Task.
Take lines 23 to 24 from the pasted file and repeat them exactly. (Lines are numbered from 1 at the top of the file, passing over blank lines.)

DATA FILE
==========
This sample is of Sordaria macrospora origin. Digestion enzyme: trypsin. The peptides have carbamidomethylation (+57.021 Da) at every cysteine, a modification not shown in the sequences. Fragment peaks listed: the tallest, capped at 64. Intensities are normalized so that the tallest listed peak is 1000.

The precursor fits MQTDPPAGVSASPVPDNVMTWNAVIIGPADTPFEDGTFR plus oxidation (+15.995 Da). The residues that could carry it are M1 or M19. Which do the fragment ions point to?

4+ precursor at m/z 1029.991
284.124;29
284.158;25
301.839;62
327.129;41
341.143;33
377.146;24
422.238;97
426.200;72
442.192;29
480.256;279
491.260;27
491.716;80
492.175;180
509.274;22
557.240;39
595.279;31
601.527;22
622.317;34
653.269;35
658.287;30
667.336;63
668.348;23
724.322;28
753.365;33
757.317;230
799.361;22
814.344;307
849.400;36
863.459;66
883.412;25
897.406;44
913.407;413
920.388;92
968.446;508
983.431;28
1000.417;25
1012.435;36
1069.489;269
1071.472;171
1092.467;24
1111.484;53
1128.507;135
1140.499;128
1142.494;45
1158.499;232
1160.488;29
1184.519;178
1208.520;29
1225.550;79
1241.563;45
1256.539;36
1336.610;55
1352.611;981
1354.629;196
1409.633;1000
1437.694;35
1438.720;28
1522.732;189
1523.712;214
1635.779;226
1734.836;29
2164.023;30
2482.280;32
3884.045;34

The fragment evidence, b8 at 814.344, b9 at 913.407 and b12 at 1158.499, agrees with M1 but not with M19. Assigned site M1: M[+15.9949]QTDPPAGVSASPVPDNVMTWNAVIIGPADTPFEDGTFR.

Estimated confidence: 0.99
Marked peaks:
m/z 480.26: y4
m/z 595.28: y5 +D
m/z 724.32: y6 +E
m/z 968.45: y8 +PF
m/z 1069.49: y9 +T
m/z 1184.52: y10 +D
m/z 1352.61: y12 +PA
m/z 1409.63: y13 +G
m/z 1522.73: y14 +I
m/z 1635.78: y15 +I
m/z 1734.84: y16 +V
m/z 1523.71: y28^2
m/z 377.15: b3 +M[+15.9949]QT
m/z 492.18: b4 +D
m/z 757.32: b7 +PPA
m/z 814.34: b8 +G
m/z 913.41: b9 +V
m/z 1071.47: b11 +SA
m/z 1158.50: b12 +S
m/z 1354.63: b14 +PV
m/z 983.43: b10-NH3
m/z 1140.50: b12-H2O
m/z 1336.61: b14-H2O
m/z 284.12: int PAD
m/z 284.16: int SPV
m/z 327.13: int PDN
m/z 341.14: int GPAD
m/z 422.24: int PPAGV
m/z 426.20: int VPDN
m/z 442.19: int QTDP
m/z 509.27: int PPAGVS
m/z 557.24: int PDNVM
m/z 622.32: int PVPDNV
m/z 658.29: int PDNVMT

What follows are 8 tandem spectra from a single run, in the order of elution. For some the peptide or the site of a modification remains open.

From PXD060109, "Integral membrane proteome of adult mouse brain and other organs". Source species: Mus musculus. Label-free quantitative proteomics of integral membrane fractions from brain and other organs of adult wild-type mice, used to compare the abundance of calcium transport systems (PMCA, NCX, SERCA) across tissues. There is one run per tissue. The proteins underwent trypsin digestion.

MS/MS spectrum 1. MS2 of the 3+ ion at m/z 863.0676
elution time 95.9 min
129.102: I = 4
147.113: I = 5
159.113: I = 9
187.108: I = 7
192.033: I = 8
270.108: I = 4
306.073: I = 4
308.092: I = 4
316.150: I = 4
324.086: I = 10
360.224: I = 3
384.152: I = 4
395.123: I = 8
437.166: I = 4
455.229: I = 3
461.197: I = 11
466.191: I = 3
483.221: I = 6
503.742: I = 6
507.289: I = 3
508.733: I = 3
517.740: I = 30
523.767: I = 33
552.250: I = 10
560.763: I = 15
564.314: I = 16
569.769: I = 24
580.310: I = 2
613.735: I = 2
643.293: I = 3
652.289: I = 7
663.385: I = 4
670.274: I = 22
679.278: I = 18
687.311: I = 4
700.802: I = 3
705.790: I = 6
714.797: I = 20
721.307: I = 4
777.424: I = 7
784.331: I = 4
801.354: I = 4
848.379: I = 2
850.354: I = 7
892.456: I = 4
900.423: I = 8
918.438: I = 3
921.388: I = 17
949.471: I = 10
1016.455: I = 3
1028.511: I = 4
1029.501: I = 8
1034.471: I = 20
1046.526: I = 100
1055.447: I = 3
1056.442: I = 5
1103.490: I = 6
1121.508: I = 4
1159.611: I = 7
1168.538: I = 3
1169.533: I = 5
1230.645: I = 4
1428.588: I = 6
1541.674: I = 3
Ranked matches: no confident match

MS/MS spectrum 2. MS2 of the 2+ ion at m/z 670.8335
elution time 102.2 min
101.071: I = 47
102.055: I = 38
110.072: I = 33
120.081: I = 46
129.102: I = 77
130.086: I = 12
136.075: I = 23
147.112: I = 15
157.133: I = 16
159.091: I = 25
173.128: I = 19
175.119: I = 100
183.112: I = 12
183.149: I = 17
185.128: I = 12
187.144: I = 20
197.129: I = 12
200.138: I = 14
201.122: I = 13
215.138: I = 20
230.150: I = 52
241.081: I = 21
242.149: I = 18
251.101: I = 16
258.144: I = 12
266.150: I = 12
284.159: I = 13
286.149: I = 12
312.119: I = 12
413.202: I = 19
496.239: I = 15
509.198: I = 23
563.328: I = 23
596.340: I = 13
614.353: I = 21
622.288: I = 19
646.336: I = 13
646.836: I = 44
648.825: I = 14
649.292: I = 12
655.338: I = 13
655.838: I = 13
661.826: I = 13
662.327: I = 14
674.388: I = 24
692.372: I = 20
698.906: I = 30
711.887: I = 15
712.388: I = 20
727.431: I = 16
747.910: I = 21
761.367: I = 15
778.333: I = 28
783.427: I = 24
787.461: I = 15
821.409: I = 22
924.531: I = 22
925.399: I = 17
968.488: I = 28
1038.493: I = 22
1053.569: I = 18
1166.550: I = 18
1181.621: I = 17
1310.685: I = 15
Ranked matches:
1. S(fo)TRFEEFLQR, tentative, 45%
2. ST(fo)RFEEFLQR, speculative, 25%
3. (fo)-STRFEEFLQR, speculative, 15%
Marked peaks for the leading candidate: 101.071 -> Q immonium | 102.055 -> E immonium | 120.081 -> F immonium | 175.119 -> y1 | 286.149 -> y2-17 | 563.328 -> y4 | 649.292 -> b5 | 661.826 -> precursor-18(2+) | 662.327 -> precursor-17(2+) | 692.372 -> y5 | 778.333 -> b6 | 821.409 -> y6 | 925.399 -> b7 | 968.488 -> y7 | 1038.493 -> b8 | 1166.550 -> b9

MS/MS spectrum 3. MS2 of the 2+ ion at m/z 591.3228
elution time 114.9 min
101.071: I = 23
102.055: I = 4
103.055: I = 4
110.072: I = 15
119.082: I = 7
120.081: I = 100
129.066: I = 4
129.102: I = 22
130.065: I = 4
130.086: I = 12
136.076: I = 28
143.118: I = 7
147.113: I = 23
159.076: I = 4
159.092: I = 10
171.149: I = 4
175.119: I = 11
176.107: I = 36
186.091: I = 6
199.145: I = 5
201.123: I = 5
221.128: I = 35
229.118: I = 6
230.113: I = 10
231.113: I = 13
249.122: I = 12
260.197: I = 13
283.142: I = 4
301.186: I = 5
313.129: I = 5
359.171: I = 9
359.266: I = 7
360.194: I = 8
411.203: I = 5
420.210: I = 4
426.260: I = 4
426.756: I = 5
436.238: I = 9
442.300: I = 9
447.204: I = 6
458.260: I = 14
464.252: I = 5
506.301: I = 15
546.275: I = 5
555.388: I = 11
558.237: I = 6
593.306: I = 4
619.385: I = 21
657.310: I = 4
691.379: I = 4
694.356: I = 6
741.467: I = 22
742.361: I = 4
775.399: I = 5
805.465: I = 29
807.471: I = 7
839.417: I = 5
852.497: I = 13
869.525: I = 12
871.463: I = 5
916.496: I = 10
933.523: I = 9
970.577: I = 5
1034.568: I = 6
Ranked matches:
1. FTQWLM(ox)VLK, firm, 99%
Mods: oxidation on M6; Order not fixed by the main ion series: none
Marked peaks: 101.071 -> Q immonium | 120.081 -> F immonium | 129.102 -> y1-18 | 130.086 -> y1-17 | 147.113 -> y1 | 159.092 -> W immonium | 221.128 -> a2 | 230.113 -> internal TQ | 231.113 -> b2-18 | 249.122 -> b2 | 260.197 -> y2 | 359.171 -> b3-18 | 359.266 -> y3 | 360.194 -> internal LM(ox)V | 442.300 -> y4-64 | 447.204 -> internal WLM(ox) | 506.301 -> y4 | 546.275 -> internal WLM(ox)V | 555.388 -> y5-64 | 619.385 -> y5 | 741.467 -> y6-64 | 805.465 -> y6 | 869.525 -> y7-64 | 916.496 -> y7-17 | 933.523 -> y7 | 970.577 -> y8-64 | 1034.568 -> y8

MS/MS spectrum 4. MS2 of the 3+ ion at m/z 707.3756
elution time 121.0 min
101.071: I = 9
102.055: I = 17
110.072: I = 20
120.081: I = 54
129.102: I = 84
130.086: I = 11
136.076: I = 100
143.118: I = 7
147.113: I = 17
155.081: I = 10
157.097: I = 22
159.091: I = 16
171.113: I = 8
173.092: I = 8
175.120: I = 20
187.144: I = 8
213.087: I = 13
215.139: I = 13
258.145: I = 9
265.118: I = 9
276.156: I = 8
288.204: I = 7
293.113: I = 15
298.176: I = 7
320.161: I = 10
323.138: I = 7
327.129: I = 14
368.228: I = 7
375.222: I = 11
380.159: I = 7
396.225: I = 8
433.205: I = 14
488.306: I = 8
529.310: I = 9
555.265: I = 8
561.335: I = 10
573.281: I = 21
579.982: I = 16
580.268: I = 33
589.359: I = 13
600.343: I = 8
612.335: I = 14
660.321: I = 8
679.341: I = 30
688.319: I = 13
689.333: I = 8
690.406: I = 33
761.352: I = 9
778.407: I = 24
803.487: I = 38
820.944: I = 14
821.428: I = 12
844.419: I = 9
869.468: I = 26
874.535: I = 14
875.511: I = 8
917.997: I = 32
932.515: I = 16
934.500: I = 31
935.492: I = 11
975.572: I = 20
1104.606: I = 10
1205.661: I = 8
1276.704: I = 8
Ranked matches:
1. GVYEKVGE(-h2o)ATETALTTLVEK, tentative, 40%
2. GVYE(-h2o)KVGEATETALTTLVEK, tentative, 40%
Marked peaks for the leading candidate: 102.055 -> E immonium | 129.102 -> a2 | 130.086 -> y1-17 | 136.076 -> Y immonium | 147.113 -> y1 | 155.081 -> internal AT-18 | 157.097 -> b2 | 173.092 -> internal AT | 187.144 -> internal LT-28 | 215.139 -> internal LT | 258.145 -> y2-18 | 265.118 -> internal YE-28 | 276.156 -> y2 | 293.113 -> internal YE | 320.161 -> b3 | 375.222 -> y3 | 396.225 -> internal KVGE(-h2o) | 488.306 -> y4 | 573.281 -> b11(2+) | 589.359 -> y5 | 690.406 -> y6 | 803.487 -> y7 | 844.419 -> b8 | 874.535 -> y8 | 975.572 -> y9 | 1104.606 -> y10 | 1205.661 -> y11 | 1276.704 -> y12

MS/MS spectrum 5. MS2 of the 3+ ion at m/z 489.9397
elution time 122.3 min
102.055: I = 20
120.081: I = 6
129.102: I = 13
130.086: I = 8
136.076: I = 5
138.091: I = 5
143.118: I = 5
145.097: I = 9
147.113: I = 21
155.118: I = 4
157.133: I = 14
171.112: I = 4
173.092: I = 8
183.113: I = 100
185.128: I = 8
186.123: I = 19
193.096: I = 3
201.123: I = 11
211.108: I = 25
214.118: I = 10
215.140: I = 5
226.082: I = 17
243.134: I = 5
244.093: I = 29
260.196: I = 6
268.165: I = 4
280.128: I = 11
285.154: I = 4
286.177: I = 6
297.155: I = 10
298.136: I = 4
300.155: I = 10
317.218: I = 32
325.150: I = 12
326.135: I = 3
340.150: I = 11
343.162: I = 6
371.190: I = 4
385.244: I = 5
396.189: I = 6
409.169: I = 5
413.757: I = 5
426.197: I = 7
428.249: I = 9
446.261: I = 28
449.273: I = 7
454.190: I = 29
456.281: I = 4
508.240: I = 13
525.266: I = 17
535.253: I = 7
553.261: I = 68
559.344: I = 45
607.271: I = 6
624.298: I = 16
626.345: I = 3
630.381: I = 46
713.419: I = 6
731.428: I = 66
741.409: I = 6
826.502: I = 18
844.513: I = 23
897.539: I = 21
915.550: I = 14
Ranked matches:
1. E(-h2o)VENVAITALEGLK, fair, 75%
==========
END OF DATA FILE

658.287;30
667.336;63